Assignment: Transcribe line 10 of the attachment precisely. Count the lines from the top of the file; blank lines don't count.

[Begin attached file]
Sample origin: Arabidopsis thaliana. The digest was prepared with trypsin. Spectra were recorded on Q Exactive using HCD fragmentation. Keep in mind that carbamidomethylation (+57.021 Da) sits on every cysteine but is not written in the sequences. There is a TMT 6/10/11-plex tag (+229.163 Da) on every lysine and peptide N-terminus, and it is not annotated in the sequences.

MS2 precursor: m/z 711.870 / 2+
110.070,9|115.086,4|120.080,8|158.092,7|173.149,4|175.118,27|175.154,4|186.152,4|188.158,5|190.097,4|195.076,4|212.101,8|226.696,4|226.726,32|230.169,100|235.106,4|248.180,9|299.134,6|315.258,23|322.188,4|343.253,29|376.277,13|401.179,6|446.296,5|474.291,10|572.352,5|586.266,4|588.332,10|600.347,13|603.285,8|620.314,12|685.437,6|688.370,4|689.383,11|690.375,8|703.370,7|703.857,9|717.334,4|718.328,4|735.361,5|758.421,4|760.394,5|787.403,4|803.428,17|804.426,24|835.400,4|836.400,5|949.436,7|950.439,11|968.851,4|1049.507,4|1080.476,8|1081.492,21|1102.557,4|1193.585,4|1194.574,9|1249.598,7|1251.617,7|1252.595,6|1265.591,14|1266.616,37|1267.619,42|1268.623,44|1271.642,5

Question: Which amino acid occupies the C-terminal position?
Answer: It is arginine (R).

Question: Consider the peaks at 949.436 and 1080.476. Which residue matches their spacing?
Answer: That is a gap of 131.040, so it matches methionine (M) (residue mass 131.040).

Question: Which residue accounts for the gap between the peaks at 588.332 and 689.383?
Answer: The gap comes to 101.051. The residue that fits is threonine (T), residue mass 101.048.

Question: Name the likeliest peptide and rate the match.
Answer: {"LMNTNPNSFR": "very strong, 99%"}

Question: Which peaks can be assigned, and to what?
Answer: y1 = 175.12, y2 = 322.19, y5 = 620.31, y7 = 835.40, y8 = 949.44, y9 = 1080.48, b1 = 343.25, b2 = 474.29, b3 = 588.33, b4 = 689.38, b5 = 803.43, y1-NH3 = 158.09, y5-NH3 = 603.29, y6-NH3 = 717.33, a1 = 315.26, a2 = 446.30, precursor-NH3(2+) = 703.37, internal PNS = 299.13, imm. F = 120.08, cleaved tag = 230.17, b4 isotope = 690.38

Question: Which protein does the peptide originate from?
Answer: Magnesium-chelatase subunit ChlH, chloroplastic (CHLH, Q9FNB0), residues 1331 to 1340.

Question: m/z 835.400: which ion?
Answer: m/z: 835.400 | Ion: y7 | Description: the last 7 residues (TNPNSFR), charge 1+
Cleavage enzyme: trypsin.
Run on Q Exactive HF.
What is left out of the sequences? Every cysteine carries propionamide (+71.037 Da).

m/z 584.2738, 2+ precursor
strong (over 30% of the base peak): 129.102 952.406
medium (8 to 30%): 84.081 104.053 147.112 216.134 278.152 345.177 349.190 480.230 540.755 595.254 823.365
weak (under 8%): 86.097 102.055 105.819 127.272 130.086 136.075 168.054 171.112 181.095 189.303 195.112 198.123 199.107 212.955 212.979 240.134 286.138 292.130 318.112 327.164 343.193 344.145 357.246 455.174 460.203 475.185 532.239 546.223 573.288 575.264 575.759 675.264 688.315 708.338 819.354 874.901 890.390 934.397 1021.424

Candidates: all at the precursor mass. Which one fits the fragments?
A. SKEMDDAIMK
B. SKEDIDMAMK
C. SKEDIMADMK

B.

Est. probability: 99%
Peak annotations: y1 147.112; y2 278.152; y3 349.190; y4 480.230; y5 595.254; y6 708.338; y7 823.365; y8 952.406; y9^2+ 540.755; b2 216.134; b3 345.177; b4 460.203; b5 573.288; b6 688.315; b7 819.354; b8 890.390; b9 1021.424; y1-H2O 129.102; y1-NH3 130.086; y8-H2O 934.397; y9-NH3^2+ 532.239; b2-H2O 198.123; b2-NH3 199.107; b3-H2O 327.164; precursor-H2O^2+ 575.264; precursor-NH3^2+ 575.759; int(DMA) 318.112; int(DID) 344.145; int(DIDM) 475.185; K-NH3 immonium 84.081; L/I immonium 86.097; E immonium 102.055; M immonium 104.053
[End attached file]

Question: Name the likeliest peptide and rate the match.